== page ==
ASX 200 share investors have been betting big in recent months. That’s the message that’s coming out of new academic research according to an article in the Australian Financial Review (AFR).
The AFR has seen an unpublished research paper suggesting retail investors were “aggressive purchasers of high risk highly leveraged stocks”.
Investors also reportedly piled into “large market capitalisation stocks” and “stocks exhibiting large price declines prior to the lockdown”.
The new research findings come after ASIC reported an increase in retail trading between 24 February and 3 April. A lot of first-time investors have been buying and selling ASX 200 shares, but how have their investments performed?
Are you a risky ASX 200 share investor?
According to the AFR, the paper suggests that “retail investors have fundamentally altered their participation in the stock market during the COVID-19 lockdown period.”
So, what constitutes a “high risk highly leveraged stock”?
I think there are a few ASX 200 shares that spring to mind. They’re more likely to be concentrated in the hardest-hit industries amid the coronavirus pandemic. A few of those sectors include travel, hospitality and energy.
We’ve seen Virgin Australia hit troubled waters in 2020 and default on its debt. There’s also other big names like Sydney Airport Holdings Pty Ltd (ASX: SYD) and Santos Ltd (ASX: STO), which have significant debt balances.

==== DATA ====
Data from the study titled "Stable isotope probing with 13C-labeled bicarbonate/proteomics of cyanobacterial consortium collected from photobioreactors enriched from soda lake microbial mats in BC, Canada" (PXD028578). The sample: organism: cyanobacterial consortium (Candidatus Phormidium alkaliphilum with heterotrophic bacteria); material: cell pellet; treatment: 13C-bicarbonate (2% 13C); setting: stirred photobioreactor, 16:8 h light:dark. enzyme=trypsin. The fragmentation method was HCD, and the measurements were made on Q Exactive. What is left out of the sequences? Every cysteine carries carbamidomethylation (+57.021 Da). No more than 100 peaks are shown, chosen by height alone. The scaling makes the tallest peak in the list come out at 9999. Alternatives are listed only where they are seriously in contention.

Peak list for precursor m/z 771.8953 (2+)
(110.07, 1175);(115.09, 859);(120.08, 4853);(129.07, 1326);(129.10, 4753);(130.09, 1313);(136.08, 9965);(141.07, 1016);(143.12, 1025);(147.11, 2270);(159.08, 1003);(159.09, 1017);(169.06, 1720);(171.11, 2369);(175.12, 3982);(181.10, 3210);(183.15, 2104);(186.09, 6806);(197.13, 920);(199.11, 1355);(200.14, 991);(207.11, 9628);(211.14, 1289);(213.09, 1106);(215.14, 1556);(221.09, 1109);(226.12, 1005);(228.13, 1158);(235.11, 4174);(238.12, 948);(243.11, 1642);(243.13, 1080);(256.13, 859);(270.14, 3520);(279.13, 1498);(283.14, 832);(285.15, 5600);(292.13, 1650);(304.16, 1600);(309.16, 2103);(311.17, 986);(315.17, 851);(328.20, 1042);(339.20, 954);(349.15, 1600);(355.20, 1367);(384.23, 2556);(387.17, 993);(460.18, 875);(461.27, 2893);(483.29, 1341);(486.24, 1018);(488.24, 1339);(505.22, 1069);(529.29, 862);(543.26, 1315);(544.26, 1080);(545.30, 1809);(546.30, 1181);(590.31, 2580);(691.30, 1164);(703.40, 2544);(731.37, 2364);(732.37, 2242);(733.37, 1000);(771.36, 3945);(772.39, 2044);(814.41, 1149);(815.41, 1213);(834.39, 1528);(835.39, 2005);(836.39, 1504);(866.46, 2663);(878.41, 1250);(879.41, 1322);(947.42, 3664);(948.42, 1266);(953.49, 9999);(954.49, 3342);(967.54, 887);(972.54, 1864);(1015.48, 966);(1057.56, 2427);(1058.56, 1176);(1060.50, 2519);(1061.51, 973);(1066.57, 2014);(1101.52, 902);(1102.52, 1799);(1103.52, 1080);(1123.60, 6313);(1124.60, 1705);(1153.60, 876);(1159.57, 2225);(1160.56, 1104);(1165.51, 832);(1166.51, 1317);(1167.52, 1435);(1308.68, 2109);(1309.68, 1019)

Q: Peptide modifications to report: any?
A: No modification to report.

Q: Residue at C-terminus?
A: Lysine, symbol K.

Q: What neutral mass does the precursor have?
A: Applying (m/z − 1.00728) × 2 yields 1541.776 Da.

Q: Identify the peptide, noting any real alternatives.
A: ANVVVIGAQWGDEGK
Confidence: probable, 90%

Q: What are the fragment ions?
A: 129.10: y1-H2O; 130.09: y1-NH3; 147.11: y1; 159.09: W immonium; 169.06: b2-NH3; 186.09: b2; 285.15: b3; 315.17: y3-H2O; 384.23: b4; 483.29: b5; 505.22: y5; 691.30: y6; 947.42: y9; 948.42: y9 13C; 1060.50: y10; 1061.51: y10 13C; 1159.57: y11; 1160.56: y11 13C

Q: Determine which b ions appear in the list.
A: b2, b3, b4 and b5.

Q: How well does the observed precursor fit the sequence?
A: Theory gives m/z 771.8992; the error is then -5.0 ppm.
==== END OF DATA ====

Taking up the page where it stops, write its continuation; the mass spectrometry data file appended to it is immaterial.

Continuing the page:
To be clear, that’s not always a bad thing. In fact, the use of leverage can often be a good thing for ASX 200 share returns.
However, in times like these, cash is king. Less debt means fewer obligations to meet covenants and make lenders happy.
It’s OK to buy “high risk highly leveraged stocks” – as long as you’re aware of the risk. These ASX 200 shares have often dropped for a reason, as institutional investors sell down their positions.
Will retail investors outperform?
The answer so far appears to be yes. The S&P/ASX 200 Index (ASX: XJO) has rocketed 32% higher since 23 March.
That means many of these retail investors, including first-timers, have been on a hot streak.
However, it’s worth remembering that investing in ASX 200 shares is a long-term game. Short-term trading is fraught with danger, let alone the taxes and transaction fees that need to be paid on entry and exit.
That could be a warning sign that the smart (and big) money in town is betting against your average Joe in the market.
In fact, the AFR article reported that retail investors were net buyers of $3.5 billion in assets, while institutional investors were net sellers of $3.2 billion.